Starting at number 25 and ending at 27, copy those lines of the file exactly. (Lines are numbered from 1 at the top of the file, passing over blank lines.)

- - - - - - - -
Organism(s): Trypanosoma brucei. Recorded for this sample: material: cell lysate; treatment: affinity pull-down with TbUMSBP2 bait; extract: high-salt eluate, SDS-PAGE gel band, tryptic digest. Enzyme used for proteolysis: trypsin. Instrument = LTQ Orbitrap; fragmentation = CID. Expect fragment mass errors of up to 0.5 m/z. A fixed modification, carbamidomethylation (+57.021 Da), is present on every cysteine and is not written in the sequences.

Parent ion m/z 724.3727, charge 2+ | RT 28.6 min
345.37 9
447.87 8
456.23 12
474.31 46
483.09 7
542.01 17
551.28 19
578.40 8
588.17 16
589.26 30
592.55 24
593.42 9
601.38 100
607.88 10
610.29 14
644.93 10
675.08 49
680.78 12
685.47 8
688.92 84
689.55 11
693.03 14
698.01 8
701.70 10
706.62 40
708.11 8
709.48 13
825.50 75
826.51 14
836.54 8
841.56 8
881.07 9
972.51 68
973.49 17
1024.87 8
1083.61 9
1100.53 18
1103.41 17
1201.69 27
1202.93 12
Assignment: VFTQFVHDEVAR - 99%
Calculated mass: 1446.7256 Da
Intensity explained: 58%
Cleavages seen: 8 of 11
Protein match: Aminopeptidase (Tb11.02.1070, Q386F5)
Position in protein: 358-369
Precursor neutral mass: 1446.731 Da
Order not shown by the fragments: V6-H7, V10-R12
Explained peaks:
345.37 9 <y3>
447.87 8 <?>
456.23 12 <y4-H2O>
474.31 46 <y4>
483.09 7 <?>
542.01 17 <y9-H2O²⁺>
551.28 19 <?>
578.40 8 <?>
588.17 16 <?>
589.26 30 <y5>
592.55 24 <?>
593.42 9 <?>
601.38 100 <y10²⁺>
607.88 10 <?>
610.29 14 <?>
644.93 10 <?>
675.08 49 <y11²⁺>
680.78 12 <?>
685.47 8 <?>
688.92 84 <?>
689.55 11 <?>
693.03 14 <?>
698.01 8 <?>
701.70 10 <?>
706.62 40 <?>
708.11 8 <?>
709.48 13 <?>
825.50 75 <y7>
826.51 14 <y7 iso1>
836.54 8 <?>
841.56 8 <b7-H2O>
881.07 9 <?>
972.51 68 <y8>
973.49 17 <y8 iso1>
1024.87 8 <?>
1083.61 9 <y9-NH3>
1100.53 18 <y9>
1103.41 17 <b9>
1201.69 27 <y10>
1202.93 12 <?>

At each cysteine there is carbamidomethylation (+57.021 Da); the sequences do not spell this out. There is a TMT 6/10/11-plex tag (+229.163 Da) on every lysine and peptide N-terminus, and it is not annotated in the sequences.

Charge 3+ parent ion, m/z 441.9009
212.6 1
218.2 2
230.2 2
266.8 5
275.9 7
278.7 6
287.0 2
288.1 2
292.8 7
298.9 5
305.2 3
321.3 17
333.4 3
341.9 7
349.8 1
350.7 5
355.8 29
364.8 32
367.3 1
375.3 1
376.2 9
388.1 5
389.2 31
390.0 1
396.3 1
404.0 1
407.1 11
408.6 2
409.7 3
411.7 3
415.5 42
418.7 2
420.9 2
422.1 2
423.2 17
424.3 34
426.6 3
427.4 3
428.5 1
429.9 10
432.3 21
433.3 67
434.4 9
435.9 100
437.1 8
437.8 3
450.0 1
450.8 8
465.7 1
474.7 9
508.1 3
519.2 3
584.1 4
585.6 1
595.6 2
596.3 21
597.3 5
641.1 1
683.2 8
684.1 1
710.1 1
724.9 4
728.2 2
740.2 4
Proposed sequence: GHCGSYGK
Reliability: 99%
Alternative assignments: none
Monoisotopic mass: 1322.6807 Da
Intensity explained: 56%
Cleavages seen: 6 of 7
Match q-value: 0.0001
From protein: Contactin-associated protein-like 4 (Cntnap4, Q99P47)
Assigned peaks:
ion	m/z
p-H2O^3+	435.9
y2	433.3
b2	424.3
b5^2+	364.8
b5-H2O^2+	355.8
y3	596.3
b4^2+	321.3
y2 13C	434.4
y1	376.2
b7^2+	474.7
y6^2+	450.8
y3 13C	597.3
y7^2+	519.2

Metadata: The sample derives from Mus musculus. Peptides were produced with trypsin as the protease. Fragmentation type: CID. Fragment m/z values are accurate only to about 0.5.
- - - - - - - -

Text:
698.01 8
701.70 10
706.62 40